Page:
>> Wednesday, April 11, 2012
As someone who has spent most of his life working in the communication business, this edition of Salt is of particular interest.
Our entire planet is communicating at a pace that is almost frightening. Thanks to the Internet, an event that is happening halfway around the world can be posted online for millions of viewers to see or read instantaneously. There are obvious benefits to such a rapid flow of information, but there are also drawbacks. While we are all communicating faster, we are losing the very art of communicating – and make no mistake, good communicating is an art form.
Through social media outlets like Facebook and Twitter, people are communicating instantly and often with multiple people at once. Sentences have been reduced to an endless string of acronyms, spelling is almost inconsequential, and punctuation is usually nonexistent.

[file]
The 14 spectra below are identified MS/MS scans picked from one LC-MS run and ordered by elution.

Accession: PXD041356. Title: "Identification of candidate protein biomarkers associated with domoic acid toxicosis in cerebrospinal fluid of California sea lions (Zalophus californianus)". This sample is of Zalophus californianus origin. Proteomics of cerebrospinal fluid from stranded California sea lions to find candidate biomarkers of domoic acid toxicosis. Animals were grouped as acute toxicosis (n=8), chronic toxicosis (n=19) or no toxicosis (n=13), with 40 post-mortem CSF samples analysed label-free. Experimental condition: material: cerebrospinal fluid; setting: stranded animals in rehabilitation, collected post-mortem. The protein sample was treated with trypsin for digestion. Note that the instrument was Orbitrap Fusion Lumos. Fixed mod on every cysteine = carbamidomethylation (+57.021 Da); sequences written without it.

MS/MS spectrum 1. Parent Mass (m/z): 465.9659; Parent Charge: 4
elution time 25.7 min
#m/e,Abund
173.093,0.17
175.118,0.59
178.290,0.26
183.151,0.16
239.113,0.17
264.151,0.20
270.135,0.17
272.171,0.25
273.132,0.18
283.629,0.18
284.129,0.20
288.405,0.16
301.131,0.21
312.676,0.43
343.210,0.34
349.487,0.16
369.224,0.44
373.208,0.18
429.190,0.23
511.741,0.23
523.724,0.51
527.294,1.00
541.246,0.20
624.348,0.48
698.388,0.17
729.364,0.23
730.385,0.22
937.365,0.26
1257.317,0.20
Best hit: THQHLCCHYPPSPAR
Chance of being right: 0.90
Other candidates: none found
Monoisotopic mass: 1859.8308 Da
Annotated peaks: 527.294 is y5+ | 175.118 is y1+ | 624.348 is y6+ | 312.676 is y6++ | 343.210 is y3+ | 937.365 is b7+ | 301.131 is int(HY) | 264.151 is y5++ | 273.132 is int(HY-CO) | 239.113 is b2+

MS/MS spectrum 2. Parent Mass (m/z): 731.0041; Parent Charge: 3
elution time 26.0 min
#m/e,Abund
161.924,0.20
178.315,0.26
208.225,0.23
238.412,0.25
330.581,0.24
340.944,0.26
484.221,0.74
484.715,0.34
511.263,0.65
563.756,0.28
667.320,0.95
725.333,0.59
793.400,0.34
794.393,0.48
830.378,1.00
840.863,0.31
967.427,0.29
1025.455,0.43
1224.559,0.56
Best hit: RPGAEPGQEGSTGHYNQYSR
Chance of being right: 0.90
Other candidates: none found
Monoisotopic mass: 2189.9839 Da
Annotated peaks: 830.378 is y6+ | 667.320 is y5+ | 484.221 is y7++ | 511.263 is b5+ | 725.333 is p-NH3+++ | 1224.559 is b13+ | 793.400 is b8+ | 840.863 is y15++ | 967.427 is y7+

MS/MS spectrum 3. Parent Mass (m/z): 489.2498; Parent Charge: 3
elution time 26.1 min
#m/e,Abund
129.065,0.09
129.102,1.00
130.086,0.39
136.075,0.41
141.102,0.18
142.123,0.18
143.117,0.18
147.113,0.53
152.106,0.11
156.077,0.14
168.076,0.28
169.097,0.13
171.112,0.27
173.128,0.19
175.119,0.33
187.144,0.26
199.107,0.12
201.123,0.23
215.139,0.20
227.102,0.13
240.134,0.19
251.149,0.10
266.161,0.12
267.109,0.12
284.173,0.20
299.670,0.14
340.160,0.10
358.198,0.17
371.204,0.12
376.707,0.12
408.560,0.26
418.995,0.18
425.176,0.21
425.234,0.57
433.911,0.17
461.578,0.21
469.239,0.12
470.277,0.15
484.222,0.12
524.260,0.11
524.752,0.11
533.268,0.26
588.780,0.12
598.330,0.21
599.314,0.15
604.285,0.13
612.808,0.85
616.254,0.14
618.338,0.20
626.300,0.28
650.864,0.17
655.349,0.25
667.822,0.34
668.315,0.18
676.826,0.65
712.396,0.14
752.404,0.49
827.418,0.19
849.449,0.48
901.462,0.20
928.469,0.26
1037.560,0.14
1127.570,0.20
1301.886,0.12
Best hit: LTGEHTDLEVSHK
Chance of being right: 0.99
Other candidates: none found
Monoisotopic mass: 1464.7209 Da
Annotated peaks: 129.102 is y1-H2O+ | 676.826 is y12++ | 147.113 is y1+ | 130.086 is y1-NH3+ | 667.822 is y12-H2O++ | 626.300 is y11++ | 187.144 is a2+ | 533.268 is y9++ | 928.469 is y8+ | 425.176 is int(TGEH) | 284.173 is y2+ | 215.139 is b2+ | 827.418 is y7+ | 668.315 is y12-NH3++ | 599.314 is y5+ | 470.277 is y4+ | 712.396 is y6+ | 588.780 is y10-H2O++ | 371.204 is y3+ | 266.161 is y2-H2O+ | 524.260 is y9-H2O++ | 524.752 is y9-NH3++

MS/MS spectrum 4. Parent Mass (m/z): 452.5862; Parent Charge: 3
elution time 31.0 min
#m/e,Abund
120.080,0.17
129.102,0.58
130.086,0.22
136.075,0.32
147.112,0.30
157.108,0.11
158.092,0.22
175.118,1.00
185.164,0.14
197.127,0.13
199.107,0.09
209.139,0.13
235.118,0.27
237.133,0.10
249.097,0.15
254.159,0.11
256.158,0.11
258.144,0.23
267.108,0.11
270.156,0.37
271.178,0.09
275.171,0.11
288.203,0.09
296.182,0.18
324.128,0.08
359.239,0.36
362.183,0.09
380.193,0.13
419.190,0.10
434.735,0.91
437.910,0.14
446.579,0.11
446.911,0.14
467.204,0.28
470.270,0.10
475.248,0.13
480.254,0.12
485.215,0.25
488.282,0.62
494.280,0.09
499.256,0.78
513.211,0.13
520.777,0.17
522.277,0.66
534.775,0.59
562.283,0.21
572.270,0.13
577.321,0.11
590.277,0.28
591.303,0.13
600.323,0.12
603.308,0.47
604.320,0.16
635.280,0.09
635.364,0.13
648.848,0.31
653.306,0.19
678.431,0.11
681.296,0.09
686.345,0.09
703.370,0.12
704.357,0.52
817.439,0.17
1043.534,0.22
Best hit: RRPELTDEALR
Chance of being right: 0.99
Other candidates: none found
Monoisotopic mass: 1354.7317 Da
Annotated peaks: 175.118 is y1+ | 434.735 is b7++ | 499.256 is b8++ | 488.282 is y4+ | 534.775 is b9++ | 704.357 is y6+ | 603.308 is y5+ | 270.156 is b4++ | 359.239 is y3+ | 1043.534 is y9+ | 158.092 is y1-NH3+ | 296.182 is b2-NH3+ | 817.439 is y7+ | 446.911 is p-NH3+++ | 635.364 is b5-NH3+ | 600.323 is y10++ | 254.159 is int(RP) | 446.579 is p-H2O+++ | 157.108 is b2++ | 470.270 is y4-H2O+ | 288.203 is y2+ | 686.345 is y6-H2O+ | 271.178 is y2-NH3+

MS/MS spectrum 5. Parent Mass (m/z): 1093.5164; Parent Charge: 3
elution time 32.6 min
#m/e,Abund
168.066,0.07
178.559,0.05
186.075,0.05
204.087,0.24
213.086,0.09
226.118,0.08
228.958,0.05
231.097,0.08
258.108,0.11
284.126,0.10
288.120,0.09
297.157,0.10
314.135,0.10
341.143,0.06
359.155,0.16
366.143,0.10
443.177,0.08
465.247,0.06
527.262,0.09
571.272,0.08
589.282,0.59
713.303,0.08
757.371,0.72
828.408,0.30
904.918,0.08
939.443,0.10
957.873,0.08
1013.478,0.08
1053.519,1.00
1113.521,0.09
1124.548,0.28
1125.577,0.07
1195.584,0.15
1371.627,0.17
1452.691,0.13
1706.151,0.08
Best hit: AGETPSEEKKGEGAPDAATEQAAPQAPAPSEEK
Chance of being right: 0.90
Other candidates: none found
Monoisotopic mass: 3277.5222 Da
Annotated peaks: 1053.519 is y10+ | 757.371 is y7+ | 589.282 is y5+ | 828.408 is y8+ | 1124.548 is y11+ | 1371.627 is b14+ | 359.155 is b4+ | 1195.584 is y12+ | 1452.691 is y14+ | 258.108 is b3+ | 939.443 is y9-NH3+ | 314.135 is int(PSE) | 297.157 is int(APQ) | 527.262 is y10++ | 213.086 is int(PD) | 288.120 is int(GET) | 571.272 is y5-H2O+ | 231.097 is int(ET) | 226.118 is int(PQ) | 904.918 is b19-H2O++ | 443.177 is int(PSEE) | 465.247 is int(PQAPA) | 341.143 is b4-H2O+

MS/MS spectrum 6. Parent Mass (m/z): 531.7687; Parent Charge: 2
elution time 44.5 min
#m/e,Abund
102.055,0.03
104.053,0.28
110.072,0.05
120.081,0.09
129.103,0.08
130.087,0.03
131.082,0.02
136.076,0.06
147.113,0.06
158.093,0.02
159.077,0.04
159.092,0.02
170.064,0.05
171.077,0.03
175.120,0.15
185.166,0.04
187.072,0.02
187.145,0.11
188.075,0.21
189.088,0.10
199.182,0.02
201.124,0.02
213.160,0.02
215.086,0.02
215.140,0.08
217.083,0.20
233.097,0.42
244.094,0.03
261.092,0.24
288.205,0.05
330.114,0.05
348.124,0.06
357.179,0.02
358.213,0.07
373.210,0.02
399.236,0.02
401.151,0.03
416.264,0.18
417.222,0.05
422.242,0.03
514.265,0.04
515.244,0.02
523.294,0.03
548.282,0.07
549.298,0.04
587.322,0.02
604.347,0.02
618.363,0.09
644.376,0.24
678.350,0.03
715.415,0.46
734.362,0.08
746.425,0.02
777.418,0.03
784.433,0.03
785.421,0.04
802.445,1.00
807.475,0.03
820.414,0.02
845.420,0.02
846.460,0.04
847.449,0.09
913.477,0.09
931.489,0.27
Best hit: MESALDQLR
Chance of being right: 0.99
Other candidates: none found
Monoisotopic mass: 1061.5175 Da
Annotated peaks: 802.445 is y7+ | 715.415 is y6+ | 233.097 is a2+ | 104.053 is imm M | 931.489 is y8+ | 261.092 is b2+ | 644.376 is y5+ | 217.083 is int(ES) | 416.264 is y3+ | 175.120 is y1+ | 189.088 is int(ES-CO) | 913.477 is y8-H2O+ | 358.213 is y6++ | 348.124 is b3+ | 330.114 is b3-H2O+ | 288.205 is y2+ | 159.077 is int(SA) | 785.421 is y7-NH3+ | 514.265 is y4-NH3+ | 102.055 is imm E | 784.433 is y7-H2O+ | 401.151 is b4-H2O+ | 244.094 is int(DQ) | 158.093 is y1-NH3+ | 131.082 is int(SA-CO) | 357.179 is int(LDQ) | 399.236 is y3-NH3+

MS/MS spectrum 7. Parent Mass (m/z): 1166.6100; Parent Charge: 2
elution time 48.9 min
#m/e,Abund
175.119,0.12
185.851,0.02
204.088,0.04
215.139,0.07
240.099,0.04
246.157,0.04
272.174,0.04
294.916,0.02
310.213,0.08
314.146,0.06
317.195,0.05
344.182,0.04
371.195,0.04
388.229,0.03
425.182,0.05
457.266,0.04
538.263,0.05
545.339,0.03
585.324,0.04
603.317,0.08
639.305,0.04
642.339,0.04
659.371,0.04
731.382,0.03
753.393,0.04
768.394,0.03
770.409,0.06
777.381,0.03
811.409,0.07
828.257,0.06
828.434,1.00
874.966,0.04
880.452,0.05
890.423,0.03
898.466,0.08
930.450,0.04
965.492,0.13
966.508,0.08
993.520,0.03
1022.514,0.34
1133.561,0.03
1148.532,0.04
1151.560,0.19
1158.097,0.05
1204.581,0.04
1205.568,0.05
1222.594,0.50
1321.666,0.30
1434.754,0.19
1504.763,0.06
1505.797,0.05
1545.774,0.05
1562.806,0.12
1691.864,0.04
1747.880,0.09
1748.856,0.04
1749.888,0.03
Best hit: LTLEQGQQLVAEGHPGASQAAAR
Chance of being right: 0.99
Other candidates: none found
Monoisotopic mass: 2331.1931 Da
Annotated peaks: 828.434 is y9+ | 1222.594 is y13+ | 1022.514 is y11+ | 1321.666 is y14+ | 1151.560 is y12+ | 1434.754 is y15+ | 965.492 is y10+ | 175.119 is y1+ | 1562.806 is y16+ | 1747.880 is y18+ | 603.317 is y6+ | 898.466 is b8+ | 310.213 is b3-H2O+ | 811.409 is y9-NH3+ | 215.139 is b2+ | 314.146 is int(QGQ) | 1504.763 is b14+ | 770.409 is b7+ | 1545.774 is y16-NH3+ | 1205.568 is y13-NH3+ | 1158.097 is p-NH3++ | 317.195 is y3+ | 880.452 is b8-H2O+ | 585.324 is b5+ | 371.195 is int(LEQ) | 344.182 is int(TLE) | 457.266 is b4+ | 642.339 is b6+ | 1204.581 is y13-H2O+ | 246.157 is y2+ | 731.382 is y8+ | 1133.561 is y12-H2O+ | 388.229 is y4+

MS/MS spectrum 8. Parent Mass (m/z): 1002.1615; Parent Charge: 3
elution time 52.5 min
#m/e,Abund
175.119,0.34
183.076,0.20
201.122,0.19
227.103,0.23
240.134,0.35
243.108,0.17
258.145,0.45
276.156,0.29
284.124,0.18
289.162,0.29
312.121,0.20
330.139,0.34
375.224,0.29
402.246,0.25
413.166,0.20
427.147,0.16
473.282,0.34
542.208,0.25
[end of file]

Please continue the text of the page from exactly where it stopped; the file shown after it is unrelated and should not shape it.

But perhaps more importantly, the expressiveness contained in good writing has become a casualty of instant communication. The warmth, emotion, love or yearning found in long and thoughtful – and usually handwritten – letters or notes is virtually impossible within the 140 character limit of Twitter or the short bursts of innocuous comments and posts found on Facebook.
Even email – a relatively new mode of communicating that already seems almost outdated – seems to contain a ponderous amount of reading if the text extends for more than a paragraph or two.
At age 56, I sometimes find myself longing for my youth. But I can say without reservation that I am glad I was young before the Internet devoured us. I grew up writing stories and letters by hand, before eventually graduating to a manual typewriter. I am grateful to have learned how to write, how to communicate, by putting emotions, ideas or dreams onto paper. Writing - crafted slowly and thoughtfully with each word or sentence carefully considered – can be cathartic, invigorating and fulfilling. I recommend it.
I hope you enjoy the features and stories in this edition of Salt about the evolving nature of how we communicate, and consider whether efficiency necessarily equates to progress.
Gary is publisher of The Times-Gazette in Hillsboro.